In all, learning goals changed as well, to include links to civic responsibility and democracy (“citizenship skills” and character development become part of the learning goals of the course).

    Service-learning got its start in applied and professional disciplines. Now there’s a clear link to general Liberal Education goals (even at tech colleges). Moreover, service-learning and new approaches to liberal education challenge the idea that “general education” classes are distinct from classes within a major. Service-learning is incorporated into the core classes of the specialized major as well (not just something that GDRs deal with).

Preface (Jacoby)

    Service-learning as a vehicle for higher education to reach its varied goals and mission for: (i) student learning and student development, and (ii) addressing larger community needs.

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    Student Benefits (p. xvii): critical reflection, deeper comprehension, increased understanding of social problems, development of social responsibility, enhancing cognitive, moral and spiritual development, understanding human difference; creative and collaborative problem-solving abilities.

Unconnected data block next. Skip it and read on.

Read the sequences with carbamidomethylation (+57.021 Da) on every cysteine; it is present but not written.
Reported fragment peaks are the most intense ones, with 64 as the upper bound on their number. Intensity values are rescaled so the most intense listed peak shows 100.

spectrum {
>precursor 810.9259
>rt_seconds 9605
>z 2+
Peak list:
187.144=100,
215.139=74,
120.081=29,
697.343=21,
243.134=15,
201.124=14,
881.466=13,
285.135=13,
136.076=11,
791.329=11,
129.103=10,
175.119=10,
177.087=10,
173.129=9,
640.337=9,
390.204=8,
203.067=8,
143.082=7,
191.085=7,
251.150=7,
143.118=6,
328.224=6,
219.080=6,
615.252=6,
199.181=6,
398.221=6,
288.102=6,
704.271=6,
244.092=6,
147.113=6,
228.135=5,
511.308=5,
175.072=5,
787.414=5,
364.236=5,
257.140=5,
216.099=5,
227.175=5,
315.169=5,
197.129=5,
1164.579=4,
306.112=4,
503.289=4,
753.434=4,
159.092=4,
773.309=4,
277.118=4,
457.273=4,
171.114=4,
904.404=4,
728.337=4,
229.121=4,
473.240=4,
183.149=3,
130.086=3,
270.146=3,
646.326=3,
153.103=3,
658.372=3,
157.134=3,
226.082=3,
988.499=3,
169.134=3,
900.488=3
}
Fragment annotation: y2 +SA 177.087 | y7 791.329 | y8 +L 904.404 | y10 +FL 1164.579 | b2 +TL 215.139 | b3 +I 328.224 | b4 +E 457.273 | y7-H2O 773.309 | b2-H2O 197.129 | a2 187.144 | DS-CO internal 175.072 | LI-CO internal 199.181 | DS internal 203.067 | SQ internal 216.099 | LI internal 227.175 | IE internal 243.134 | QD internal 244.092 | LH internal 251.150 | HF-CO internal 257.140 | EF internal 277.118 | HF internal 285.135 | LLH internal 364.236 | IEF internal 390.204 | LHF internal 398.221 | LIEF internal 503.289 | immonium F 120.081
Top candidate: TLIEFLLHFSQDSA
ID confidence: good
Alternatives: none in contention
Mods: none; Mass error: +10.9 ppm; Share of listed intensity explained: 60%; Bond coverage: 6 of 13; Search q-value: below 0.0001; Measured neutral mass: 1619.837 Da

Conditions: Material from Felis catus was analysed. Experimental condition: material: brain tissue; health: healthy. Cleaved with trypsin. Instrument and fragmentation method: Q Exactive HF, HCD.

Community Benefits (p. xvii): new energy and assistance to provide more (and new) services in the community, identifying and meeting human needs…

    Service-learning can advance both of these goals/missions (thus allowing higher education to fulfill its social role in terms of students and community).

    What distinguishes service-learning from other types of learning or service activities is the intentional integration of service and learning (in the form of a reciprocal relationship mediated by community partnerships and reflection activities).

    Service-learning on campus includes faculty, student affairs (and student groups), and administrators.